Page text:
Waesche Returns from Frigid North

Crew spends Veterans Day rescuing disabled fishing boat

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U.S. Coast Guard photo by Coast Guard Cutter Waesche

A small-boat crew from the Coast Guard Cutter Waesche disembarks non-essential crew members from the disabled fishing vessel Alaska Mist on the Bering Sea near Amak Island, Alaska, Nov. 11, during the cutter's recent deployment north.

The U. S. Coast Guard Cutter Waesche returned last Friday from a 109-day deployment in the Gulf of Alaska, Bering Sea and Artic Ocean to its homeport at Coast Guard Island to reunite with loved ones for the holidays.

The cutter's crew operations included maritime law enforcement, search and rescue, maritime surveillance and community outreach.

The Waesche patrolled the Bering Sea during the opening of the red king crab season to help ensure the safety and security of fishermen. The crew also enforced laws and regulations in the both the Bering Sea and the Gulf of Alaska that ensure sustainable fishing is practiced.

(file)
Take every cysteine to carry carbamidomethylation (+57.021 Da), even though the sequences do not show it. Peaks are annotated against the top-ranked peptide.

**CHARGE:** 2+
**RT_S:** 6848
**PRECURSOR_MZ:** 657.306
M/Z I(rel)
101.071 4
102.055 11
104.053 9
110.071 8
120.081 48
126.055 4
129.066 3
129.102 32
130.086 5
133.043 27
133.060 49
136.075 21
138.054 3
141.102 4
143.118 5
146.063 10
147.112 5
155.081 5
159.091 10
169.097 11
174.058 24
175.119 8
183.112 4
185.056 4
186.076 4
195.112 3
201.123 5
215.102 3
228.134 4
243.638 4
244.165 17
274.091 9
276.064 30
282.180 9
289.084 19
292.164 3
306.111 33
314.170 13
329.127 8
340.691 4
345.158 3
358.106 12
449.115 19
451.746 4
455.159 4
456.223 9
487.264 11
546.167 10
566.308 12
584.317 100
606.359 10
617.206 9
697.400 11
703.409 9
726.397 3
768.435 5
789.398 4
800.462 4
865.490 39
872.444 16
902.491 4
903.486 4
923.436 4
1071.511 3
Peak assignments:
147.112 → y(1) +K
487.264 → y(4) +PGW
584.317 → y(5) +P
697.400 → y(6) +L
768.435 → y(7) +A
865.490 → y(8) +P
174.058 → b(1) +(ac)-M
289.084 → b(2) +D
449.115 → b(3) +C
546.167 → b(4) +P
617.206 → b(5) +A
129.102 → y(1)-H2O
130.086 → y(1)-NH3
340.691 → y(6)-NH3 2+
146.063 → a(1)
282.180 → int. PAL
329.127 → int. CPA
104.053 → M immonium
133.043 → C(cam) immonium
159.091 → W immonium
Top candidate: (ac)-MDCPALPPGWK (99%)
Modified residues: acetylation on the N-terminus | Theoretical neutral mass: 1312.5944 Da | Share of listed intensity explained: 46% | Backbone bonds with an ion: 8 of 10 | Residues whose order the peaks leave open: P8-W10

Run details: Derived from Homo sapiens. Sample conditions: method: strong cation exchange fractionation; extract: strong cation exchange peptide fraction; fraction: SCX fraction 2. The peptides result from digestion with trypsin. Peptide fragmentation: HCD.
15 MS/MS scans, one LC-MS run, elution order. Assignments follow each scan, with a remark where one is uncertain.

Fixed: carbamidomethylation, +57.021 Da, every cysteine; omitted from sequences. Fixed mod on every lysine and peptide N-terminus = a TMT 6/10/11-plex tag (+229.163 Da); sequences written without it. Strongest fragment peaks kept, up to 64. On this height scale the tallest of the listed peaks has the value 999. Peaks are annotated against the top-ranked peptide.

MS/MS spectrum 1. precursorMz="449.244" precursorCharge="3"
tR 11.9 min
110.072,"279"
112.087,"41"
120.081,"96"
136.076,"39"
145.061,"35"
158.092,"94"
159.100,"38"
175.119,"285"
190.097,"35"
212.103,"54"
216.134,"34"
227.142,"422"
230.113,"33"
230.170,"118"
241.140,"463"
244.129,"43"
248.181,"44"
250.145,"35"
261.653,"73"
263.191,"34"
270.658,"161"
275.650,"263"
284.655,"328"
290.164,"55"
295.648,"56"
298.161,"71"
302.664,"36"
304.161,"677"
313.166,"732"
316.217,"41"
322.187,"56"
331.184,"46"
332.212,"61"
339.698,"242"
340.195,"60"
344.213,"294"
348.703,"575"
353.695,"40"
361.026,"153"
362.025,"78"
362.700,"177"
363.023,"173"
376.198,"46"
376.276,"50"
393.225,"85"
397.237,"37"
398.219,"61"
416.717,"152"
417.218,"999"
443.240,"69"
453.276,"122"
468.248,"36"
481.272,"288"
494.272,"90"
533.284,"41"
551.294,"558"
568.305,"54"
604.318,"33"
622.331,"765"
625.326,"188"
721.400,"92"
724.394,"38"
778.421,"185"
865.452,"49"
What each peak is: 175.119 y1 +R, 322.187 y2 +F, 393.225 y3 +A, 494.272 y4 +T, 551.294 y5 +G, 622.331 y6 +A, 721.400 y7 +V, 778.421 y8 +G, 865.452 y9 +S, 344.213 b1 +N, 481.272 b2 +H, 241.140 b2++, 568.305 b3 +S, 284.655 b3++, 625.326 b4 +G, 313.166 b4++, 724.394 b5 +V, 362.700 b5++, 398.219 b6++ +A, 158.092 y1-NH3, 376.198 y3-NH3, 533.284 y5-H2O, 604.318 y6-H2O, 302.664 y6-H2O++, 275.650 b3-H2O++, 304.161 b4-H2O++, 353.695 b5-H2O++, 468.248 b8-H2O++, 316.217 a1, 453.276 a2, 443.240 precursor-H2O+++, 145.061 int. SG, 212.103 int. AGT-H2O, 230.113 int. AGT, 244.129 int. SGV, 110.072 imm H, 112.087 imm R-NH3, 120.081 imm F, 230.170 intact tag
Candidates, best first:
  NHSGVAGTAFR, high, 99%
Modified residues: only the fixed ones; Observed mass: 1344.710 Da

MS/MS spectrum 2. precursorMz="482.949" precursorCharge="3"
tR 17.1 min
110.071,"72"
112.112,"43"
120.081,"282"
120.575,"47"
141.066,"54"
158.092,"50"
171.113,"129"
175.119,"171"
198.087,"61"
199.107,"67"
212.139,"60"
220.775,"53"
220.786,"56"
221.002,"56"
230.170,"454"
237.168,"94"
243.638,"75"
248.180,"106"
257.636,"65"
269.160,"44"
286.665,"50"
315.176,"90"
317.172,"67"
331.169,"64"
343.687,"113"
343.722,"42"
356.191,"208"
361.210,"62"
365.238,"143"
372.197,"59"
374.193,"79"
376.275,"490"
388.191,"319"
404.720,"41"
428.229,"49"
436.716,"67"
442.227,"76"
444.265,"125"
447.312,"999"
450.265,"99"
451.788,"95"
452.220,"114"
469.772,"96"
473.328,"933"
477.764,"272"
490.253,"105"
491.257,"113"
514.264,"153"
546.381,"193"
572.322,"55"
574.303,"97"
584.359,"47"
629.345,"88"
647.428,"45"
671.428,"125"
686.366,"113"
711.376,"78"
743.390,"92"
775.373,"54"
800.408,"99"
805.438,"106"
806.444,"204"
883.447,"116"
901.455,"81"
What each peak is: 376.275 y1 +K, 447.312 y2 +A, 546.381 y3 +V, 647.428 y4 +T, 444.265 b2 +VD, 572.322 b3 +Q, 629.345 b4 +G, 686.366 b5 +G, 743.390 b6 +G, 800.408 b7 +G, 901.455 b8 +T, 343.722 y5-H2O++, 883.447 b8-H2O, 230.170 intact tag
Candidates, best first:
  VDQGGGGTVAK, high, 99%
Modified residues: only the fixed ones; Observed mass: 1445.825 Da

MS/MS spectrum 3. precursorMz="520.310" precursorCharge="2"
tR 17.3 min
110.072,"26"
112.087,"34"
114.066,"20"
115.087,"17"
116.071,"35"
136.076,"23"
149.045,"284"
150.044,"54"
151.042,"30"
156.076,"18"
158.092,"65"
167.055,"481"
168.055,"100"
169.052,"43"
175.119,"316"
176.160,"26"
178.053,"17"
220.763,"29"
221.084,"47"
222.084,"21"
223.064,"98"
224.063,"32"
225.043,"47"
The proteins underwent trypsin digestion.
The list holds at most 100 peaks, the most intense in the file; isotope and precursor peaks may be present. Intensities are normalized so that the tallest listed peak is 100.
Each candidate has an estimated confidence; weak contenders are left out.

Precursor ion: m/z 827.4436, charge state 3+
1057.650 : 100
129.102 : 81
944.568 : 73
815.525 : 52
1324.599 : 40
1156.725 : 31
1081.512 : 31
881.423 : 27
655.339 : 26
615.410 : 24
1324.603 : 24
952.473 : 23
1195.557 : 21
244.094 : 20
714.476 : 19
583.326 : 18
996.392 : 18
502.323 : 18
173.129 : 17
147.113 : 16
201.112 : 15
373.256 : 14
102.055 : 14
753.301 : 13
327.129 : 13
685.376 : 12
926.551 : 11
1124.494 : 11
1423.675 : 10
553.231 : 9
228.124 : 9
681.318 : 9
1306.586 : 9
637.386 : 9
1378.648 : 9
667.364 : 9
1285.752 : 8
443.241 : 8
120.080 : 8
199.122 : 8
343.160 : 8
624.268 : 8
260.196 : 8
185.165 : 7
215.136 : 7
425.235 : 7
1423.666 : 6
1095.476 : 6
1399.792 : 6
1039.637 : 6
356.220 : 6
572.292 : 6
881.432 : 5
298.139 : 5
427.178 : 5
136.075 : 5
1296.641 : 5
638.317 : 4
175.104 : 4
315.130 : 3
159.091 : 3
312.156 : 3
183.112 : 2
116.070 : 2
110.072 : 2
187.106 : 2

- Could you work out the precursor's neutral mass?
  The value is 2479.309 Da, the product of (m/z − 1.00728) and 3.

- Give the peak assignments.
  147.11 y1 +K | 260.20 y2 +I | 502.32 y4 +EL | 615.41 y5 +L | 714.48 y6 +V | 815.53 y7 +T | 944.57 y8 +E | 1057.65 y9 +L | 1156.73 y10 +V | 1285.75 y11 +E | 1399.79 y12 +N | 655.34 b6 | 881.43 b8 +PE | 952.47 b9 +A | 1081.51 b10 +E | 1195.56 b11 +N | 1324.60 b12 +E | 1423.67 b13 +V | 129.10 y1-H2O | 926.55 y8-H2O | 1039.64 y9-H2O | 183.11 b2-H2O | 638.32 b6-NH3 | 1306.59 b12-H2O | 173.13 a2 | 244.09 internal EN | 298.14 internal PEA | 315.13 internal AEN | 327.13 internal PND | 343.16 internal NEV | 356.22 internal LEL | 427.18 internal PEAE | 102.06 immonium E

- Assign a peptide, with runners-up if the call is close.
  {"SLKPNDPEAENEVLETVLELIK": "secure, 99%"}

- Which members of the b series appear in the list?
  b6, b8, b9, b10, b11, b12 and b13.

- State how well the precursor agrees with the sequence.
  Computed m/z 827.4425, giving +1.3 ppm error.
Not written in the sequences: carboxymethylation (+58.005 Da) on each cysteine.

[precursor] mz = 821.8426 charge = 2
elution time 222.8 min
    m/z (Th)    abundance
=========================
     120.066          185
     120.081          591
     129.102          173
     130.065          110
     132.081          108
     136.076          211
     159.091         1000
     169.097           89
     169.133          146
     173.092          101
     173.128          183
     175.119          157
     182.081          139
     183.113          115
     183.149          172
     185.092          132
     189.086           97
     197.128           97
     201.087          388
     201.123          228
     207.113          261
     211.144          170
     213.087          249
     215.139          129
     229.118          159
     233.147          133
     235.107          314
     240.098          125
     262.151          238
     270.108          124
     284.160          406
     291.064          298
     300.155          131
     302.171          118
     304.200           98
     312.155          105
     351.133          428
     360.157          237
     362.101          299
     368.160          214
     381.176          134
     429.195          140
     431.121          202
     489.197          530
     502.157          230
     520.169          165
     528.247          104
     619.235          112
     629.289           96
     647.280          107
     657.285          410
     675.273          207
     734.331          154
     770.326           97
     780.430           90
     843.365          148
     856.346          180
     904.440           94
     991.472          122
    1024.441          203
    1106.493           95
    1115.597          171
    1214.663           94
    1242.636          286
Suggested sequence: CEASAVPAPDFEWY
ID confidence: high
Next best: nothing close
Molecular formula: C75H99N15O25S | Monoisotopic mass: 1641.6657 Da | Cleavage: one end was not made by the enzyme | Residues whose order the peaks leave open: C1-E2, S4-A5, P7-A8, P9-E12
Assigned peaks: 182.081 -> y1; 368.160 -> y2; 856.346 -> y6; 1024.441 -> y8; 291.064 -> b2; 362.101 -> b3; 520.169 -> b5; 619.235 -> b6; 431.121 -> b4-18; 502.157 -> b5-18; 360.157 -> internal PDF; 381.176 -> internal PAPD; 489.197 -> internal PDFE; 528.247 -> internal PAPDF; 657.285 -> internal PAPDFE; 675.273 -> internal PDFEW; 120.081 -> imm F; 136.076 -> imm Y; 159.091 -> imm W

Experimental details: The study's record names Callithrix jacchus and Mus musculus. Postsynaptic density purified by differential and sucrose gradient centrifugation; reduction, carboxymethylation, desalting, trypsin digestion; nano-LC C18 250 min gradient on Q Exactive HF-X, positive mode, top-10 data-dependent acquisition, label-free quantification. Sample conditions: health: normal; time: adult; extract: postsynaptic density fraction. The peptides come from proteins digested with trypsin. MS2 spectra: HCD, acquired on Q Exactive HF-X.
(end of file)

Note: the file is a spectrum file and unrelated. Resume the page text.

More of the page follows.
The cutter's five search-and-rescue cases included removing mariners from the disabled fishing vessel Alaska Mist. The vessel suffered mechanical failure and became disabled and adrift 30 miles northwest of Amak Island.

Waesche crewmembers affected the rescue on Veterans Day with winds blowing at speeds up to 46 mph in 10-foot seas.

A Coast Guard crewmember was injured during the operation. A Coast Guard helicopter crew transported the member to Cold Bay for a commercial medevac to Anchorage and further medical care. While on solid ground in Unalaska, Alaska, Waesche crewmembers helped the community with its upkeep at a high school.

The Waesche, a 418-foot National Security Cutter, has a range of 12,000 nautical miles and a permanent crew of 120.

The cutter is named for Coast Guard Adm. Russell R. Waesche, who served as a Commandant of the Coast Guard from 1936 to 1945.

 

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